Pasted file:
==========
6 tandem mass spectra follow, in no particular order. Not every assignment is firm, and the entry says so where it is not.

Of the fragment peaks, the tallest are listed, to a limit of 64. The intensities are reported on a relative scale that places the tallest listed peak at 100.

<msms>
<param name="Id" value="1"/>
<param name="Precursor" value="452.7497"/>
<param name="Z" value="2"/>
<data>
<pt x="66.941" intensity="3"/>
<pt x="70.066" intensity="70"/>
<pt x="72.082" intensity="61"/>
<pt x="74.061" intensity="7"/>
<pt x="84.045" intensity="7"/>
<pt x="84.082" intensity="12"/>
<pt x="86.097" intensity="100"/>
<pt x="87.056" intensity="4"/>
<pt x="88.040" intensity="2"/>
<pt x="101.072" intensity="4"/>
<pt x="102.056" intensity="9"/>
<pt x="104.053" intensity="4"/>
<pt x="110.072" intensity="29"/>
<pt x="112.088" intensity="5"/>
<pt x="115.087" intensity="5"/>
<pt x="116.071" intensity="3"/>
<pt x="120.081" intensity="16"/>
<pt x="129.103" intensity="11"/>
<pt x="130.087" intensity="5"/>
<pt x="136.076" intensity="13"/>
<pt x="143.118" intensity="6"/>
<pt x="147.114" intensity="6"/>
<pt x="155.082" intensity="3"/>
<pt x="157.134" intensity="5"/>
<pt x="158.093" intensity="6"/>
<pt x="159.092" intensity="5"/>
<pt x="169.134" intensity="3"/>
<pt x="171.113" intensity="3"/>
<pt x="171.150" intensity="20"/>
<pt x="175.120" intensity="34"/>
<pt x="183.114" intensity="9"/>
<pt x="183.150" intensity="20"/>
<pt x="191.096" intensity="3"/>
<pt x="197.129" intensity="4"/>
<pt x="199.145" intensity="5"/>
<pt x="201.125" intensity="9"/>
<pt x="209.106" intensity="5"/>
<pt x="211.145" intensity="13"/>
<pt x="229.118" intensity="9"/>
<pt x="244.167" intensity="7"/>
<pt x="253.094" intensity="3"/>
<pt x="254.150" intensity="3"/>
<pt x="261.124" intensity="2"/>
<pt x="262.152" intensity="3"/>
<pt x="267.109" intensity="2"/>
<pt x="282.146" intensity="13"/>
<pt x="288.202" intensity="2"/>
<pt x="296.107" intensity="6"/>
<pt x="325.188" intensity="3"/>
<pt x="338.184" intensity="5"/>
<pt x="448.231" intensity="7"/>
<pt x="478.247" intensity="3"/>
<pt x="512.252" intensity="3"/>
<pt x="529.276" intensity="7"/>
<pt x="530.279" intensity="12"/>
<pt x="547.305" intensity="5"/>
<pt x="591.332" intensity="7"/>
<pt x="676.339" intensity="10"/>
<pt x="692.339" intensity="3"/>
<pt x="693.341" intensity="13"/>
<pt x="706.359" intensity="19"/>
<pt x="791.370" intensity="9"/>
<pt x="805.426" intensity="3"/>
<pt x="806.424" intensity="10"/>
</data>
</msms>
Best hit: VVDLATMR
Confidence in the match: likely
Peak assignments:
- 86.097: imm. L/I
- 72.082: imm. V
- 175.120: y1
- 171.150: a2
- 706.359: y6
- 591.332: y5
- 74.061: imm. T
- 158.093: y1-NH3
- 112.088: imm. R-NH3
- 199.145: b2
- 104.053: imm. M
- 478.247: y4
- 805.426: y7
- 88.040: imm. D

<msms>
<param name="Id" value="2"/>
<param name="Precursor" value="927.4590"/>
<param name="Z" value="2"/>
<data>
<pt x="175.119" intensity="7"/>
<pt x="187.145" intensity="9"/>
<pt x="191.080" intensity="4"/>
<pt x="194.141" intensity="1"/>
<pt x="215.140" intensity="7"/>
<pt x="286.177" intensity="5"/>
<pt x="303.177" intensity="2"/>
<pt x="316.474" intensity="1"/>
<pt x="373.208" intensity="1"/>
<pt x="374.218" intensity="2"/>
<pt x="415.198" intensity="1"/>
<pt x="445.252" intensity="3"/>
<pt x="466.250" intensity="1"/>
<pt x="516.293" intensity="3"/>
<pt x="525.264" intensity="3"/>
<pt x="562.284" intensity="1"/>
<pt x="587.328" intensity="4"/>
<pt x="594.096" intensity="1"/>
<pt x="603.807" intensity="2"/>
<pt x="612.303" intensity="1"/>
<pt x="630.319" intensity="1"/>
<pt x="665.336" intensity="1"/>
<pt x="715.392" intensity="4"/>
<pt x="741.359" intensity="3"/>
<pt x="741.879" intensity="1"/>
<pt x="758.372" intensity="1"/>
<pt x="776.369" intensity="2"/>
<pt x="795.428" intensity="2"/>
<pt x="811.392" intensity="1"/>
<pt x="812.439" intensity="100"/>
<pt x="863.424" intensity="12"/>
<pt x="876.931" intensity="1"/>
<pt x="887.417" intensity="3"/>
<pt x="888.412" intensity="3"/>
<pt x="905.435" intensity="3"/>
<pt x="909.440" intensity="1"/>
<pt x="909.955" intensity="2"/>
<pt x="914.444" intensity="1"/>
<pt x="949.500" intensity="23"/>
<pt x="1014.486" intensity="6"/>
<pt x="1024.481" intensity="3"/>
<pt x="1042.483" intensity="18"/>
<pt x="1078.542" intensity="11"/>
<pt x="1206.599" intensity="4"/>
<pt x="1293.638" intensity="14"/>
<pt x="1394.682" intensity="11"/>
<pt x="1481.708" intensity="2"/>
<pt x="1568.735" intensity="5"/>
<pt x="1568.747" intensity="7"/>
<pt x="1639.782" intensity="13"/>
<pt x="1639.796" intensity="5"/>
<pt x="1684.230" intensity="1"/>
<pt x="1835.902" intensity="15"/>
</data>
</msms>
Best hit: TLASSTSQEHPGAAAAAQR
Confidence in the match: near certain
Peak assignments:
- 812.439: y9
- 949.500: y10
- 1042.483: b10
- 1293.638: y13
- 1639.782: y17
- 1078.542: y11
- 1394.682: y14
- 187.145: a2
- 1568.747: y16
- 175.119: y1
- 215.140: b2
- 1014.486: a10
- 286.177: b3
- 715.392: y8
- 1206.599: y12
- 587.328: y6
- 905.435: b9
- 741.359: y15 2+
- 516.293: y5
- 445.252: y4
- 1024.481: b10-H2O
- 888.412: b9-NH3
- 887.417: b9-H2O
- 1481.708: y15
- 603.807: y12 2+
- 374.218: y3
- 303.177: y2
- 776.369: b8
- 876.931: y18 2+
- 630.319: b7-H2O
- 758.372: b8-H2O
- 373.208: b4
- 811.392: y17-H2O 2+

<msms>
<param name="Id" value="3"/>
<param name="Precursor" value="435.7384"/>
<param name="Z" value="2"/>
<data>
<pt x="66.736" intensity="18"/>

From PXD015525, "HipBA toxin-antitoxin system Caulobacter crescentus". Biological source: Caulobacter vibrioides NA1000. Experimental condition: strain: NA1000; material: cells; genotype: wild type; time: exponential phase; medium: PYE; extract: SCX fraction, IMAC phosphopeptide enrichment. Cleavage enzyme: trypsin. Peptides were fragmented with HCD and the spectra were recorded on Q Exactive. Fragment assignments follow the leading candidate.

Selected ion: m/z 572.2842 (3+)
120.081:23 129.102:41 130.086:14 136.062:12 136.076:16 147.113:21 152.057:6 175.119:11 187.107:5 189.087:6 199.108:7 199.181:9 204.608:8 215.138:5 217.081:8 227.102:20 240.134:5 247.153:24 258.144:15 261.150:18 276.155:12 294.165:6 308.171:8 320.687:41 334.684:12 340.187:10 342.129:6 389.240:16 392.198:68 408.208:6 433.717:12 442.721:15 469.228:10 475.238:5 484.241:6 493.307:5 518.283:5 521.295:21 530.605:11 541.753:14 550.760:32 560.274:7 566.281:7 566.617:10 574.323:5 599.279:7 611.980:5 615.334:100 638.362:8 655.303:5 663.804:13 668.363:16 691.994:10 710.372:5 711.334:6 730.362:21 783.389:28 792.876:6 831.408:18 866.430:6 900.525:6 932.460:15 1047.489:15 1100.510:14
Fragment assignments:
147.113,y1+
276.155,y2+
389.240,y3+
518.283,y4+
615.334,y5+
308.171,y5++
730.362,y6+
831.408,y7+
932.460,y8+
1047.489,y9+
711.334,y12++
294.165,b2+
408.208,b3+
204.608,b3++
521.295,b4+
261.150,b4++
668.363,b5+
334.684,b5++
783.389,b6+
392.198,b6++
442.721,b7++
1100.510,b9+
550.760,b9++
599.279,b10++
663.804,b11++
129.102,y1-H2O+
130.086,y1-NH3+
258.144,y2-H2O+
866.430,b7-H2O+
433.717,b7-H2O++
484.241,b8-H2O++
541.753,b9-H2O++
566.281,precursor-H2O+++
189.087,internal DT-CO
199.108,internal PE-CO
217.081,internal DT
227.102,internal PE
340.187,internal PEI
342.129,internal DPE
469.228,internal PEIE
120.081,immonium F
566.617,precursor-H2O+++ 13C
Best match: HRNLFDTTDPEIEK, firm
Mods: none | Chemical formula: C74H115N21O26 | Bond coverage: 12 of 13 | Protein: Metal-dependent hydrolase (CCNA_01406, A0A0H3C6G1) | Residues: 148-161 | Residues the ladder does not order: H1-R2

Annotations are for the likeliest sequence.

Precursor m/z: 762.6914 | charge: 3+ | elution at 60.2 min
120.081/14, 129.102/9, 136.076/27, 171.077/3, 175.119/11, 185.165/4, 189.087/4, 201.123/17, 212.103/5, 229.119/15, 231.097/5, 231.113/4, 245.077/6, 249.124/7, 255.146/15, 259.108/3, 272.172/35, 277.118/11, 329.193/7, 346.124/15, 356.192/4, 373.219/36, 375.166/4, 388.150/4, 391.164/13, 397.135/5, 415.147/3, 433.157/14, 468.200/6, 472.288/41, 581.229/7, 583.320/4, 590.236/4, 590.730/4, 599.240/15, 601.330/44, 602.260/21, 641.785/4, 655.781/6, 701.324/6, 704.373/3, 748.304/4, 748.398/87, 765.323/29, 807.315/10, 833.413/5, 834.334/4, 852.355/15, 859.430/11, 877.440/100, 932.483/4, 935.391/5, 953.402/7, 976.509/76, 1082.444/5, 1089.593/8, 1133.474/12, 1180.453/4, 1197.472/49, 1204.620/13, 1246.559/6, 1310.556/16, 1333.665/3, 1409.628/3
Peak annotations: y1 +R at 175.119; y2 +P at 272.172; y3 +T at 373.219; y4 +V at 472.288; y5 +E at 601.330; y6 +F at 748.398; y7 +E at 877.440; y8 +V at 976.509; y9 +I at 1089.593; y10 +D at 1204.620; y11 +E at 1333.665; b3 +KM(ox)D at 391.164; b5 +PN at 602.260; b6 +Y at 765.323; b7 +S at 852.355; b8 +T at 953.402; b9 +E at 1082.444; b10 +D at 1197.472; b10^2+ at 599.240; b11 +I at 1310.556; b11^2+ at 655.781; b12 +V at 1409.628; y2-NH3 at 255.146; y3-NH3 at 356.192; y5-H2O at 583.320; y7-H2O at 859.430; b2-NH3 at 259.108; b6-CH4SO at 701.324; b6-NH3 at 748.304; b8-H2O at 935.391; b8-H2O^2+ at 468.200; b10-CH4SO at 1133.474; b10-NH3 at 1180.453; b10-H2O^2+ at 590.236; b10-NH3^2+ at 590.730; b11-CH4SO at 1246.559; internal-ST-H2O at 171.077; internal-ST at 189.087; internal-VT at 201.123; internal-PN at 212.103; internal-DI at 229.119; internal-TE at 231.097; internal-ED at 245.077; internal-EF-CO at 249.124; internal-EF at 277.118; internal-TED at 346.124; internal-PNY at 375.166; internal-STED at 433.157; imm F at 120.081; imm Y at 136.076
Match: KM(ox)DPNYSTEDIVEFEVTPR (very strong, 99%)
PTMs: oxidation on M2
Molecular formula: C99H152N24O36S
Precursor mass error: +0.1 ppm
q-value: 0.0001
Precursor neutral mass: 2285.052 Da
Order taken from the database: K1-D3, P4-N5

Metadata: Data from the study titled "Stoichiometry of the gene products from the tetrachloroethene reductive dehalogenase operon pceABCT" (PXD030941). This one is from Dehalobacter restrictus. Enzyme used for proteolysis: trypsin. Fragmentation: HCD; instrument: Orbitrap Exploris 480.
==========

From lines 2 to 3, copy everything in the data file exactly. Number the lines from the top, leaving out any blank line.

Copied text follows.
Of the fragment peaks, the tallest are listed, to a limit of 64. The intensities are reported on a relative scale that places the tallest listed peak at 100.

<msms>